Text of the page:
School district budget cuts hurt students, teachers

As+the+School+District+struggles+with+a+shortage+of+funds%2C+Superintendent+Addison+Davis+has+proposed+a+slate+of+new+budget+cuts.+Those+these+policies+are+intended+to+save+money%2C+they+harm+students+and+teachers.

As the School District struggles with a shortage of funds, Superintendent Addison Davis has proposed a slate of new budget cuts. Those these policies are intended to save money, they harm students and teachers.

Rowan O'Flanagan, Staff Member

As the Hillsborough County School District attempts to reconcile a massive shortage of funds, new Superintendent Addison Davis has proposed a series of budget cuts which rein in the district’s spending—athe expense of Hillsborough County students and staff members’ wellbeing.  

A major component of the proposed budget cuts (aka “Strategies to Recapture Funding”) is a “reduction in non-classroom positions,” slated to account for 7.5 million dollars saved.  

Though “non-classroom position” is a particularly ambiguous term, it’s nonetheless concerning. How many guidance counselors, school psychologists and reading coaches will be laid off? And what effect will that have on the students who depend on them?  

The school system is like a safety net for many students, a variety of resources and individuals woven together to create a foundation of care and support. However, cut a few strings in the wrong places and there’s no telling how many students will fall through the gaps. 

Though non-classroom personnel have always been an essential resource, they play an especially important role now that students are coping with the additional stress and uncertainty caused by the pandemic. Cutting these vital school staff members now isn’t just illogical, it’s ludicrous.  

The pandemic has also added any extra layer of difficultfor those who lose their jobs in the budget cutsAny employee who is let go of by Hillsborough County will be cast into a wildly unstable job market, searching for a new job at a time when few businesses are hiring but it is no less essential to put food on the table 

By slashing jobs without considering the broader implications to the staff members affected, the superintendent is failing to treat school district employees with the respect and compassion they have earned. School staff members aren’t numbers on a spreadsheet, they are human beings and deserve to be treated as such regardless of the state of budgetary affairs.  

Another one of the “strategies to recapture funding” mentioned in the superintendent’s budget presentation is budgeted unfilled vacancies” — 424 unfilled job positions which were eliminated last Spring and will remain vacant for the foreseeable future. Though this measure supposedly saves the district 32.6 million dollars, it increases the burden on teachers and students.   

To make up for the decreased number of teachers, the remaining teachers either have to instruct extra class periods, giving them less time for planning or teach classes with more students, restricting the amount of individualized attention they can give to each student.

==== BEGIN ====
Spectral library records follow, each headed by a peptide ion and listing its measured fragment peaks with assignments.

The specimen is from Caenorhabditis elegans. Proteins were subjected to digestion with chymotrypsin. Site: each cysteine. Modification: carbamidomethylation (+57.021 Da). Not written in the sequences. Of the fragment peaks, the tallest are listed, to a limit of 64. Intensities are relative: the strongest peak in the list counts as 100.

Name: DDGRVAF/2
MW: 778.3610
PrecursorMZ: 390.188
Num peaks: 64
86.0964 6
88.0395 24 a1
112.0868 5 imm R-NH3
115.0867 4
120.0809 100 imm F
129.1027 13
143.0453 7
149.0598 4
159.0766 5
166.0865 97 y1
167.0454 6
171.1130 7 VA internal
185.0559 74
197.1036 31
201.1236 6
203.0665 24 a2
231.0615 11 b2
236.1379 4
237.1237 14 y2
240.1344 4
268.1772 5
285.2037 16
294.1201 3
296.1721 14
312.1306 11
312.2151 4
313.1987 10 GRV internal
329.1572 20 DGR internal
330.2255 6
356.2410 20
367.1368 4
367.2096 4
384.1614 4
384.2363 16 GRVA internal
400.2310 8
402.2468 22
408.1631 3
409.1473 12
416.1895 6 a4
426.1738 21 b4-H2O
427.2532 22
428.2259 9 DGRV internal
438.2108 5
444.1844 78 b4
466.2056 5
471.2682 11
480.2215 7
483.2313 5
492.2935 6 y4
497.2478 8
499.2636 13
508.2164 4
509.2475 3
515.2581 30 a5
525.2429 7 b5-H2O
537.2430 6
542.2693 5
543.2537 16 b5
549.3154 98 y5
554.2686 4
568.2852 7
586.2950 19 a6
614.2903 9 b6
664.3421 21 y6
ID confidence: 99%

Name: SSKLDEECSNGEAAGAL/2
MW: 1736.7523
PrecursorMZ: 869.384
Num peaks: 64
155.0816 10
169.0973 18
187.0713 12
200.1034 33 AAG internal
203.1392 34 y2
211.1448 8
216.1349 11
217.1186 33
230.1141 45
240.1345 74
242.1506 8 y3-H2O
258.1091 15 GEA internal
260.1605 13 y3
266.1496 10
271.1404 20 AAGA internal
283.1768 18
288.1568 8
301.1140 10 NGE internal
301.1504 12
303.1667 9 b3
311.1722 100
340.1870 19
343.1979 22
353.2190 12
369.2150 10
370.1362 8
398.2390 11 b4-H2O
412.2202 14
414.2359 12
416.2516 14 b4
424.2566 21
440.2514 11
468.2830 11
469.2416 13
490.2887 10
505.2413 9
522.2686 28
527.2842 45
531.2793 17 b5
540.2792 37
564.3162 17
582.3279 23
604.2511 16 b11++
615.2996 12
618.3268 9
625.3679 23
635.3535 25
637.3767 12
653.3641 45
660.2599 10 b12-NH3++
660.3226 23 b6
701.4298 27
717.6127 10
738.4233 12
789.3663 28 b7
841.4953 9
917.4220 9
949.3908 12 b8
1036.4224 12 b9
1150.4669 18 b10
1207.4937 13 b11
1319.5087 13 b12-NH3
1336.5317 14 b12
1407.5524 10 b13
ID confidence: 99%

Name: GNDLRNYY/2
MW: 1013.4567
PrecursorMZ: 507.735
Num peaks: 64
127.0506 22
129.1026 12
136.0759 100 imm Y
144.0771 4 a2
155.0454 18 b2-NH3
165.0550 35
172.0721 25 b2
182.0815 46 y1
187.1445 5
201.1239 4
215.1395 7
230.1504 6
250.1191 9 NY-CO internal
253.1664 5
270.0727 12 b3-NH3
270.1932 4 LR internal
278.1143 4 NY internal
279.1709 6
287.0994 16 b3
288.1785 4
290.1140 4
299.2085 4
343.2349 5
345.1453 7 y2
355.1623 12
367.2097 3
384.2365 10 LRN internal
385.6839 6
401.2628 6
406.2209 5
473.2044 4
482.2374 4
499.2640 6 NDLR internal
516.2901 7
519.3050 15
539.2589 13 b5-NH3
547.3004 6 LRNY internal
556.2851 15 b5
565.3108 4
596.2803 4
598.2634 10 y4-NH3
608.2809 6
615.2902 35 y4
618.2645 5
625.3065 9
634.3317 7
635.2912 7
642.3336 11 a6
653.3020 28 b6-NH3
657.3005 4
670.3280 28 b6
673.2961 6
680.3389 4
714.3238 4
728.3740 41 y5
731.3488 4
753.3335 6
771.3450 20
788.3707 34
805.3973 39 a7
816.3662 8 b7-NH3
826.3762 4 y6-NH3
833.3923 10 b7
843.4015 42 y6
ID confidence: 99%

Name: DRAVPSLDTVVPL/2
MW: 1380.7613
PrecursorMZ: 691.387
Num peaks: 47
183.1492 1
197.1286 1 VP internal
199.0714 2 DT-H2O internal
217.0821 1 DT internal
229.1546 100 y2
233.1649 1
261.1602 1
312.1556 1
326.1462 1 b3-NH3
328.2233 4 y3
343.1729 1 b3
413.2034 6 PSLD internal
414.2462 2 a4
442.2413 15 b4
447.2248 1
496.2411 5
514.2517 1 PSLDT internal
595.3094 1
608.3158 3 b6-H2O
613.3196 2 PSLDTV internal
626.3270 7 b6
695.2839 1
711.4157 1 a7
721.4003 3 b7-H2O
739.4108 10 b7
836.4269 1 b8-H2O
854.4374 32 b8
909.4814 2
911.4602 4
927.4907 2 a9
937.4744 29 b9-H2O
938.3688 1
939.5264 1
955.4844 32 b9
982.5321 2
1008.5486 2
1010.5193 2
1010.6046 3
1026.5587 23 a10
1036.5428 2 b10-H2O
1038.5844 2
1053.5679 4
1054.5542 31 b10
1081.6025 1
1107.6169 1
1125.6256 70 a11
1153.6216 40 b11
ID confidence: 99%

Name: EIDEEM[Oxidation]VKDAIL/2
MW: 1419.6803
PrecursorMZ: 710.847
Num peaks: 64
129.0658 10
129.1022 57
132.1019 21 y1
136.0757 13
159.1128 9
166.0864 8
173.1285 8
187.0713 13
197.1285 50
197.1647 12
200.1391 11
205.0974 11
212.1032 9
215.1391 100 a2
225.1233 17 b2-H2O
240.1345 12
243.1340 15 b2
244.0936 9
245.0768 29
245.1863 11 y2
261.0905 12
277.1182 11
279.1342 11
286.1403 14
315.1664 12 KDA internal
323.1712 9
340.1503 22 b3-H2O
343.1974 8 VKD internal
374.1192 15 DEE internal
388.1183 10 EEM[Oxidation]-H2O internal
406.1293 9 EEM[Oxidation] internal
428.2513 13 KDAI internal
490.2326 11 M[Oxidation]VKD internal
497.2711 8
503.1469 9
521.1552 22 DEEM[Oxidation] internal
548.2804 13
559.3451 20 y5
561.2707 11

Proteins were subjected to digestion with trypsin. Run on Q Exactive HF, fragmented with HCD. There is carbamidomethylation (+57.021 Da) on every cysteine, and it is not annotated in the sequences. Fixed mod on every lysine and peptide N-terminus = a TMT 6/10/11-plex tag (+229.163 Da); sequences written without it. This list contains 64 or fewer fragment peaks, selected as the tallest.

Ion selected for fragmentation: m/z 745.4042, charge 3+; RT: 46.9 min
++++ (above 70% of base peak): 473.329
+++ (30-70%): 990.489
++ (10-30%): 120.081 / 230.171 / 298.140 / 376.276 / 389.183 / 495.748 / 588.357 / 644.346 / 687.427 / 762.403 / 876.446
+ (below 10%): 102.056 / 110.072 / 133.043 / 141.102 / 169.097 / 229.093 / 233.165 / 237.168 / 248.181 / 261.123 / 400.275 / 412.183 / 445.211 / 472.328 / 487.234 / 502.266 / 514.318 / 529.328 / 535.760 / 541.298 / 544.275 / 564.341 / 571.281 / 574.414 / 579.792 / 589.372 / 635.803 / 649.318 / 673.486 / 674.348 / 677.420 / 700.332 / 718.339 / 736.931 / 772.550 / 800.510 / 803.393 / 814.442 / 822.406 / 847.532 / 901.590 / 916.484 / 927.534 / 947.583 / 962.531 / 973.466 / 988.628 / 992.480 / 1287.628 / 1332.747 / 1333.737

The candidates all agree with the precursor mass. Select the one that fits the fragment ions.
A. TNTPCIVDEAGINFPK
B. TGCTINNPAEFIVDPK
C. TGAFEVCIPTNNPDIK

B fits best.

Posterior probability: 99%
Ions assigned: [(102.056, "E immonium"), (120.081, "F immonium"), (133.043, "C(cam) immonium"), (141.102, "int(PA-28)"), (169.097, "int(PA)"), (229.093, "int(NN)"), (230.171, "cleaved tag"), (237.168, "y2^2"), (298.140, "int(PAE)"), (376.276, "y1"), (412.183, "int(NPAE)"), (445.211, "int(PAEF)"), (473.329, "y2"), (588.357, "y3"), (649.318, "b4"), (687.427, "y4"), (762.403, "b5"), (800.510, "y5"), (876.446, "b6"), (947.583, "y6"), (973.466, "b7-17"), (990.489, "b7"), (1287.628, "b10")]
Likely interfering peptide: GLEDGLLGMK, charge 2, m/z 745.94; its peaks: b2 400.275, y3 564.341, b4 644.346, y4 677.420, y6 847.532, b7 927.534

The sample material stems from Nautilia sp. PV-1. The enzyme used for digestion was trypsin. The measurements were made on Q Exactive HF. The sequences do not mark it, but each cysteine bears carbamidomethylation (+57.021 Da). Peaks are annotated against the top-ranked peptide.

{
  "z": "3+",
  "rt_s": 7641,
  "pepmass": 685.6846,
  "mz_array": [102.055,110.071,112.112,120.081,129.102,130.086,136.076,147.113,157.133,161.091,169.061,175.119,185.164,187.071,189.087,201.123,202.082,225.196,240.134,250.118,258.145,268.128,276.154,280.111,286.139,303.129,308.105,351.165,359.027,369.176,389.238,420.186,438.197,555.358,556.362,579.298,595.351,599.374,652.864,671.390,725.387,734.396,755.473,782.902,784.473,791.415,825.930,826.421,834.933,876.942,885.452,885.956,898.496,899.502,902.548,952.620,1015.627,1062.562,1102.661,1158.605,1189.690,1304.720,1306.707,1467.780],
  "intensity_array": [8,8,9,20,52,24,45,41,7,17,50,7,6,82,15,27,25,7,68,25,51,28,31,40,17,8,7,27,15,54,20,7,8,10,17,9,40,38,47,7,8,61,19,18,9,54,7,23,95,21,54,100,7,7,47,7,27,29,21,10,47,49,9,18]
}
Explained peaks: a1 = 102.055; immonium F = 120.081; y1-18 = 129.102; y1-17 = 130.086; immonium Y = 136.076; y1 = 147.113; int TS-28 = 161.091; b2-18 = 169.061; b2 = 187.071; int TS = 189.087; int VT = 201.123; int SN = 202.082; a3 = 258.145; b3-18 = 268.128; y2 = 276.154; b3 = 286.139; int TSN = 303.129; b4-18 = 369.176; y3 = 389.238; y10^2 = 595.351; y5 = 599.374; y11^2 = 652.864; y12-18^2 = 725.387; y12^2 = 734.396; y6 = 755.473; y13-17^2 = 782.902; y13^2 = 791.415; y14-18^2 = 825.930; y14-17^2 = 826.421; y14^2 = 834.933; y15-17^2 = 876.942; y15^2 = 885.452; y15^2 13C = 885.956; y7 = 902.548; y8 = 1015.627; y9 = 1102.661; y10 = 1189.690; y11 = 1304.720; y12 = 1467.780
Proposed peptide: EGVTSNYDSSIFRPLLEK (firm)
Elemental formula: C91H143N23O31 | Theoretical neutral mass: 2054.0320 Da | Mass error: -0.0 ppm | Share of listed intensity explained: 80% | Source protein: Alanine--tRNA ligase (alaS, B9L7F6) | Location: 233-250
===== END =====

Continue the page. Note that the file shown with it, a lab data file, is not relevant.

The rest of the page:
As a result, students may be forced into overcrowded classrooms where learning is more difficult. With less attention from their teachers, some students are likely to fall behind, harming the wellbeing of those students and undermining the academic excellence that Hillsborough County claims to prioritize  

This situation isn’t just a hypothetical. Plant has already faced a decrease in the number of teachers and will likely continue to do so as more teachers retire or switch jobs, leaving behind additional “budgeted unfilled vacancies.” Many teachers have been asked to take on extra class periods and extra students, which will only worsen as additional teachers leave 

These changes perpetuate existing inequalities within the school system. To compensate for the decreased individual instruction in class, many wealthier students will be able to hire tutors or even switch to private schools with smaller student to teacher ratios. Meanwhile, students from underprivileged backgrounds will be left behind, trapped in underfunded and overcrowded classrooms.  

Although some budgetary changes may be unavoidable, there’s no reason to believe that the proposed cuts are the only option. For example, if the district reduced consulting agreements by 50% instead of the 20% reduction outlined in the superintendent’s planthe resulting funds could be used to fill approximately 83 of the estimated 424 budgeted unfilled vacancies.* Though this is far from a solution, it illustrates the ways in which funds can be reallocated to better prioritize students and teachers. 

Hillsborough County has not only an option but an obligation to consider alternatives to the budget cuts as they are currently proposed. If the school district intends to live up to their motto of “Preparing Students for Life” they must implement policies which actually help students and teachers, instead of setting them up for failure.  

Within Hillsborough County Public Schools, nearly everything that students and teachers do is directed towards a single goallearningAs these budget cuts are implemented, we will certainly be learning important lessons about our school district, and whether or not our leaders truly value education.  

 

*If a 20% reduction in consulting agreements amounts to $4.3 million, then a 50% reduction would amount to $10.75 million, between which there is a difference of $6.45 million. Furthermore, if leaving approximately 424 budgeted unfilled vacancies accounts for a savings of $32.6 million, then each vacancy costs approximately $77 thousand when filled, meaning that saving $6.45 million is the allows for filling between 83 and 84 vacant teaching positions.